Commercial Litigation and Arbitration

RICO § 1962(a) and (b) Requirements

From Carmona v. Spanish Broad. Sys., 2009 U.S. Dist. LEXIS 26479 (S.D.N.Y. Mar. 30, 2009):

To succeed under 1962(a), the alleged use or investment injury must be "distinct from the injuries resulting from predicate acts" themselves. Conclusory allegations that defendants used or invested income received from plaintiffs are insufficient to state a claim under 1962(a) because they fail to show how that use or investment injured plaintiffs. Furthermore, the injury requirement is not satisfied by allegations that a defendant, which is also the enterprise, invested racketeering income in its general operations, thereby permitting it to continue its pattern of racketeering and cause further injury.

Here, plaintiffs have failed to state a viable claim under Section 1962(a). Their complaint relies solely on the conclusory assertion that both defendants "received income directly from the pattern of racketeering activity and used the income or its proceeds for their own operation and for themselves." This is precisely the type of conclusory allegation that courts reject. Plaintiffs have failed to allege any injury whatsoever from the defendants' alleged investment of racketeering income. ***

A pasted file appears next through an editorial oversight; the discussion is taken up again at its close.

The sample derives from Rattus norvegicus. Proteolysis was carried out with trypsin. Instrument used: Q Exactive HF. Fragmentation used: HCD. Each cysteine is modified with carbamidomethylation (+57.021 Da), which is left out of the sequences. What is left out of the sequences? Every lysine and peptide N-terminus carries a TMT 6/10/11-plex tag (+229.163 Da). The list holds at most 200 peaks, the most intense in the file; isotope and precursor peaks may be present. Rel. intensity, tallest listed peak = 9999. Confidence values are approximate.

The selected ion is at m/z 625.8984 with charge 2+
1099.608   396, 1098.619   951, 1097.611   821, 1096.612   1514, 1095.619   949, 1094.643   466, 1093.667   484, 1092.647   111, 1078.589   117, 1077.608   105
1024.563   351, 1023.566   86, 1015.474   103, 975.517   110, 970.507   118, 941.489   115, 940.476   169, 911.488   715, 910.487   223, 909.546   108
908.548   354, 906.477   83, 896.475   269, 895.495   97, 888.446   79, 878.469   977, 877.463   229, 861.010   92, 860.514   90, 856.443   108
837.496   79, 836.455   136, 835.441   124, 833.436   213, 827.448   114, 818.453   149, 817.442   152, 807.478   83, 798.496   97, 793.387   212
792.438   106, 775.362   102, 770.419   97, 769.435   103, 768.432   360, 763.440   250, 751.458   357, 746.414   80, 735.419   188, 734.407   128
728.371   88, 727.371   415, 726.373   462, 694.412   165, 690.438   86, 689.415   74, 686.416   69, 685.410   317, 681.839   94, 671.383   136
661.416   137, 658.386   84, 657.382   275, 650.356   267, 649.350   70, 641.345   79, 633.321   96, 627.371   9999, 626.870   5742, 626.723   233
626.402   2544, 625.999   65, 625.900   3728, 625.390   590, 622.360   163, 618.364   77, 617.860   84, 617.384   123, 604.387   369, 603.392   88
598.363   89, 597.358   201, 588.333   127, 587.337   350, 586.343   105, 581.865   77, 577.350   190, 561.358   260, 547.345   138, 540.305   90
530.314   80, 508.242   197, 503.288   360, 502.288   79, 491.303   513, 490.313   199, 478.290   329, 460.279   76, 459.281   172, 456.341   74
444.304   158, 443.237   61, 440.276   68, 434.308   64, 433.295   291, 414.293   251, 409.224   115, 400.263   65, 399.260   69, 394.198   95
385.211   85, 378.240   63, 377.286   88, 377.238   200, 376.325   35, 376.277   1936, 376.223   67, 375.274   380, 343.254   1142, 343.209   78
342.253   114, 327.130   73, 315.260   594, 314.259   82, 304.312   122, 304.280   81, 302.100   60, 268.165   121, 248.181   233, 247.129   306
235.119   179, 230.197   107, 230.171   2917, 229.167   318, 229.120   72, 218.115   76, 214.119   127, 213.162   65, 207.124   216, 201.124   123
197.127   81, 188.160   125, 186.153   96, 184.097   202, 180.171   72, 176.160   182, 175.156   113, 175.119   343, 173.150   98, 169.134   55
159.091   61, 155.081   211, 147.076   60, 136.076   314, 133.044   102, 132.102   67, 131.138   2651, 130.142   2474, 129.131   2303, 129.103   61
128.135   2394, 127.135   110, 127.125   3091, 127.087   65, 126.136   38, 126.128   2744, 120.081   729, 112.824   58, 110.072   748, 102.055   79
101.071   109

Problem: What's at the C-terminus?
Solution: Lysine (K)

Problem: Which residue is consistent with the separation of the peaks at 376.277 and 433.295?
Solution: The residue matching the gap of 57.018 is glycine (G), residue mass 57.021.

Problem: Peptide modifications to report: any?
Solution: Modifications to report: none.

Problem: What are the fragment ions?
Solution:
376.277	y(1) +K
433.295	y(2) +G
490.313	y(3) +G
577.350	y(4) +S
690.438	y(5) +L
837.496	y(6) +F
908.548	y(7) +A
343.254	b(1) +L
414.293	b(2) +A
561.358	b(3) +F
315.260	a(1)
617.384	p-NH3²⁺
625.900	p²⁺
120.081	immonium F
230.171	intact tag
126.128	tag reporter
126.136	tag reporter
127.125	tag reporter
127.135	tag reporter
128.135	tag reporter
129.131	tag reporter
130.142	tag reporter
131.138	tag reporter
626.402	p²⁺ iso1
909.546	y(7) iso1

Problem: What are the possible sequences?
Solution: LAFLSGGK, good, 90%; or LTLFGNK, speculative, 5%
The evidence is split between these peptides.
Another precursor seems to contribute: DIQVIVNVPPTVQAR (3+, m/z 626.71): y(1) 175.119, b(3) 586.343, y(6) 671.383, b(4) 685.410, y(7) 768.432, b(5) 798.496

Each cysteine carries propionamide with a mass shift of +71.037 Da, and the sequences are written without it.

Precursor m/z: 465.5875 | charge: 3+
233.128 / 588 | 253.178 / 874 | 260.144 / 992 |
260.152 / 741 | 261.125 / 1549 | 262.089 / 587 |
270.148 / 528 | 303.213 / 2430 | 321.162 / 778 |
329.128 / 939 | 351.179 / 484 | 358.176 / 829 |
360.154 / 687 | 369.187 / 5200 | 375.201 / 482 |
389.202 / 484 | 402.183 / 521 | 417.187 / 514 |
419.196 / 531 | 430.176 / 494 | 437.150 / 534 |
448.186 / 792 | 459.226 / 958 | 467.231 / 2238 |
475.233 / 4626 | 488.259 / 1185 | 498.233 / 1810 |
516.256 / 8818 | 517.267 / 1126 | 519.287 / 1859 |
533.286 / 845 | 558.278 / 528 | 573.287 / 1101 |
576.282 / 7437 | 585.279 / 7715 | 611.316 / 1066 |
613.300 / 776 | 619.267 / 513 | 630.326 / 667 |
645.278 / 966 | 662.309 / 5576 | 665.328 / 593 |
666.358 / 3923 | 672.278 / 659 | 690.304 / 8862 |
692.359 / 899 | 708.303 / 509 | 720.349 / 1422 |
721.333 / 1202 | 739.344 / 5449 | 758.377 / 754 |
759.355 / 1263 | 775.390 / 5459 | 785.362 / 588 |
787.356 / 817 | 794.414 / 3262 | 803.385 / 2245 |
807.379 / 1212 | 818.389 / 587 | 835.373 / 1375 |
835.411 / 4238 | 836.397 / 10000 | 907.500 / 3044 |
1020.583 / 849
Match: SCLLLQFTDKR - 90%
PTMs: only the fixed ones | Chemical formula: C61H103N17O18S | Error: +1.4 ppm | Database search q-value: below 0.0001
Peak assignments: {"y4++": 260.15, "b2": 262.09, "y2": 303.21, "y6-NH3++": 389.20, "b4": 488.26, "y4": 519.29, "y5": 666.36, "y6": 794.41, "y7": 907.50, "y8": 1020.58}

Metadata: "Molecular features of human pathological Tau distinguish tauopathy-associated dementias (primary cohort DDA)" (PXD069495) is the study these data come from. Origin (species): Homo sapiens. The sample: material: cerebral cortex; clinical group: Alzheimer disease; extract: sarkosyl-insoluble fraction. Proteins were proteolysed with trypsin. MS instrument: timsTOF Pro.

In order "to state a claim under Section 1962(b), a plaintiff must allege (1) an injury resulting from the acquisition or control of an enterprise through a pattern of racketeering activity" and (2) "that the injury was caused by the acquisition or maintenance of control and not by the predicate acts."

The complaint is devoid of any allegation that defendants acquired or controlled an enterprise through a pattern of racketeering activity, let alone that they thereby injured plaintiffs. Any Section 1962(b) claim therefore is insufficient.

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